Recent events in Kenyan have elevated the political scene of our eastern neighbour to the point of high drama.
With barely days to go to the October 26th repeat poll opposition leader Raila Odinga announced he was withdrawing from the presidential race. Legally that would have forced the country’s electoral commission, IEBC to cancel the current process and call for new nominations.
The election that was concluded on August 8th and which saw President Uhuru Kenyatta retain his seat, was thrown out by the Supreme Court in September and a fresh poll between the leading contenders ordered.
But within hours of Odinga’s announcement, the high court in Kenya allowed for other candidates who were in the initial race to get back on the ballot.
And while we were still trying to wrap our heads around what this all meant, a senior elections official Roselyn Akombe, threw in the towel on Wednesday, saying that there was no way a credible election could be delivered under the circumstances.
As if to back her up the IEBC chief Wafula Chebukati said that while his team was ready to oversee the elections next week, he cast doubt on whether a free and fair election could be held given the pressure from both sides of the political divide.
And all this was happening under a cloud of violent demonstrations, where several people have been killed in the capital, Nairobi and in Kisumu, Odinga’s western Kenya stronghold.
"The Kenyan experience is the saddest thing to watch unfold. Especially as barely a decade ago they descended into a post-election bloodletting that accounted for more than 1,000 lives and saw tens of thousands more displaced from their homes....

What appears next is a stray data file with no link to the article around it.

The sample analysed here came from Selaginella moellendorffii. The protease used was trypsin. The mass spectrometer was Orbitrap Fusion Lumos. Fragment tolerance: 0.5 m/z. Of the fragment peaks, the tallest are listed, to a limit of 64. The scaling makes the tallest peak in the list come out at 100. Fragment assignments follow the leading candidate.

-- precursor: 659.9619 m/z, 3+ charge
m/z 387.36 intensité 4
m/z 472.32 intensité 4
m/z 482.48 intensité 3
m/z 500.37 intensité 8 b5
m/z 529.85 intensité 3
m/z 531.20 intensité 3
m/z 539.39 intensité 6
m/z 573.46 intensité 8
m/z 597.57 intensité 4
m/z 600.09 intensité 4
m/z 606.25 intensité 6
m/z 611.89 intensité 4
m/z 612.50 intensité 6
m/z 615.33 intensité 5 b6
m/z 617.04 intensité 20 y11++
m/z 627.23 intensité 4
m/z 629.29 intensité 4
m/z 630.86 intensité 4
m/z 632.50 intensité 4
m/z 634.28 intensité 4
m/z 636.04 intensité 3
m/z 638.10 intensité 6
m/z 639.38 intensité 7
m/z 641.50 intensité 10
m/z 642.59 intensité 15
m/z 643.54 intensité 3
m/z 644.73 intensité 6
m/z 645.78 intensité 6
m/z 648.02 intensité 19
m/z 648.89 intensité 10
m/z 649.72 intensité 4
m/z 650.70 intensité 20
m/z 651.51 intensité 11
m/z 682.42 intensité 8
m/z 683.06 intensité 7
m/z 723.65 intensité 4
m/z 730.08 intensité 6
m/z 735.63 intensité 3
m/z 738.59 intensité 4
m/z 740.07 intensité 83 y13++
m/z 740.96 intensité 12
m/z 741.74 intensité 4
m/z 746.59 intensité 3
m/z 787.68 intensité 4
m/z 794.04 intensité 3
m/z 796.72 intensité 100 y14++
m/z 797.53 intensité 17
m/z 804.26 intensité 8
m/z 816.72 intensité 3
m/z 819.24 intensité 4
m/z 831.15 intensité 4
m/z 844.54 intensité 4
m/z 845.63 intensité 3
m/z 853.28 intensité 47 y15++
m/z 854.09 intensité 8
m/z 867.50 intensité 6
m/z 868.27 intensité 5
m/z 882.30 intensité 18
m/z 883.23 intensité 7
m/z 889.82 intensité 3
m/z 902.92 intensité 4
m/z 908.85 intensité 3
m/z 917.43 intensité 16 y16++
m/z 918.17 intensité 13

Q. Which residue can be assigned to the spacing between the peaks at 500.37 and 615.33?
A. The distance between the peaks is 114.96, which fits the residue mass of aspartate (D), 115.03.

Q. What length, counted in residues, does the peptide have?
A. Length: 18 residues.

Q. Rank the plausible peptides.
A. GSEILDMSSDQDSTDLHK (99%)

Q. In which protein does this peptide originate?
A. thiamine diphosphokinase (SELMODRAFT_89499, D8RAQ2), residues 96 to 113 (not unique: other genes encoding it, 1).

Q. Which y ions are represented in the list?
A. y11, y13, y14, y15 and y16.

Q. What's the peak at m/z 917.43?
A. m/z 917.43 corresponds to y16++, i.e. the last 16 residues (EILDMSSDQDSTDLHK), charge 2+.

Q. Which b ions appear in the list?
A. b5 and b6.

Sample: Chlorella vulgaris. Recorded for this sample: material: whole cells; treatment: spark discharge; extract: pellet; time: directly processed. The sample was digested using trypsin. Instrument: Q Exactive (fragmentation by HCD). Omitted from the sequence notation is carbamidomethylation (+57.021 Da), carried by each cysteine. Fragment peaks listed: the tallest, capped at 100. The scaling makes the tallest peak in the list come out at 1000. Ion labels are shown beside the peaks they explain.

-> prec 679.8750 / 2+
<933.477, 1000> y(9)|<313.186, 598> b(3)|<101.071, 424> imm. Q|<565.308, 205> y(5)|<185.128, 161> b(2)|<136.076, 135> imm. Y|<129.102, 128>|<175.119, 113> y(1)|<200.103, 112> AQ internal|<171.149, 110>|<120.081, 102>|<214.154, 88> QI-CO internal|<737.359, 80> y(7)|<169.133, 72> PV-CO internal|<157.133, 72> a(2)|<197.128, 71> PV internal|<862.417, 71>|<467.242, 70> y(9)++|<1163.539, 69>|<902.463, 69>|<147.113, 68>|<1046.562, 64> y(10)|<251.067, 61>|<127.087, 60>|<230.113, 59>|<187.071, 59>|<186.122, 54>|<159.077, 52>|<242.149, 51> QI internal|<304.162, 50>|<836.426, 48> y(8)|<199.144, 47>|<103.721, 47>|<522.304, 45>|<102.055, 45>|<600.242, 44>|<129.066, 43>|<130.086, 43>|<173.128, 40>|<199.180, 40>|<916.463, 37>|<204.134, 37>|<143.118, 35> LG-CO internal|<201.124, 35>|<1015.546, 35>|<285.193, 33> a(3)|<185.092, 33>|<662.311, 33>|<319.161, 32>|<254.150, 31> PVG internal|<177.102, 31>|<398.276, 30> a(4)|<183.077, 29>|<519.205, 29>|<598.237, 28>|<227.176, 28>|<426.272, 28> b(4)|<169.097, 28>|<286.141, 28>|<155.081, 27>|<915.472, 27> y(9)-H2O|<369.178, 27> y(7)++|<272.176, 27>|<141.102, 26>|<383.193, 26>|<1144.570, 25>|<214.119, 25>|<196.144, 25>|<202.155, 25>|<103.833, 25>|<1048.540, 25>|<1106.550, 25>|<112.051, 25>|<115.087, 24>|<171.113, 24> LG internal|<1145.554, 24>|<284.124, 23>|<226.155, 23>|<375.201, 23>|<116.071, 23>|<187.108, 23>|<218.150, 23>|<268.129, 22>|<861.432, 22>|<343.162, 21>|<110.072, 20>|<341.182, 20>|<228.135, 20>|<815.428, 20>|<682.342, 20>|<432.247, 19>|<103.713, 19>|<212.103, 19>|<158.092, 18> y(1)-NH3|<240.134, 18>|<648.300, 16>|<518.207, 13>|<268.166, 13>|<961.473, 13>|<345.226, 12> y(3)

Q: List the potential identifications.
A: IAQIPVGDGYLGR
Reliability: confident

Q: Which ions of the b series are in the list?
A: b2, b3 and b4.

Analysts think there may be more casualties if violence erupts again this time. In the last decade despite the massive infrastructure projects and the economic growth the country has enjoyed, the inequalities in the country have only widened. An immediate outcome of this is that there is an army of unemployed youth roaming around with nothing to lose and are easily incited to widespread, indiscriminate and senseless violence.
It is plain for anyone to see that Kenya is going through a painful transition from the big man politics of founding father Jomo Kenyatta and his successor Daniel arap Moi’s time to a more democratic society where power has been devolved away from the center and people are no longer cowed from expressing their views and choosing their allegiances.
The four decade long rivalry between the Kenyatta and Uhuru family’s only serves as useful backdrop for the changing realities in Kenya.
Long standing tribal fissures are coming under strain as a more educated and connected youth take their place in running the affairs of the country. Historical economic contradictions are being challenged as old money based on land and industry, is being challenged by new fortunes being made in services. The old political class is giving way to the new, in a more than messy progression that while it is unlikely to see the country impode on itself, will leave Kenya badly scarred by the time the dust settles.
And a constant thread running through all these changes, and even accelerating them, is the increasing exposure of the everyday Kenyan through internet connectivity to the outside world, raising their expectations of their aspirations, leaders and country.
The history of the world is peppered with examples of the violent conflict between those seeking to maintain the status quo and those looking to overturn it, in response to new realities.
With the benefit of hindsight we wonder why the key players of the time did not see the oncoming upheavals, whose signs were there for everyone to see, and maybe avert disaster?
Easier said than done.
"When you are in the thick of things, multiple variables and actors at play and fighting for survival, the big picture, the long view, even legacy are abstract concepts....
Kenya is staring into the abyss. For theirs and all our sakes we hope level headed minds prevail to pull them back from the edge.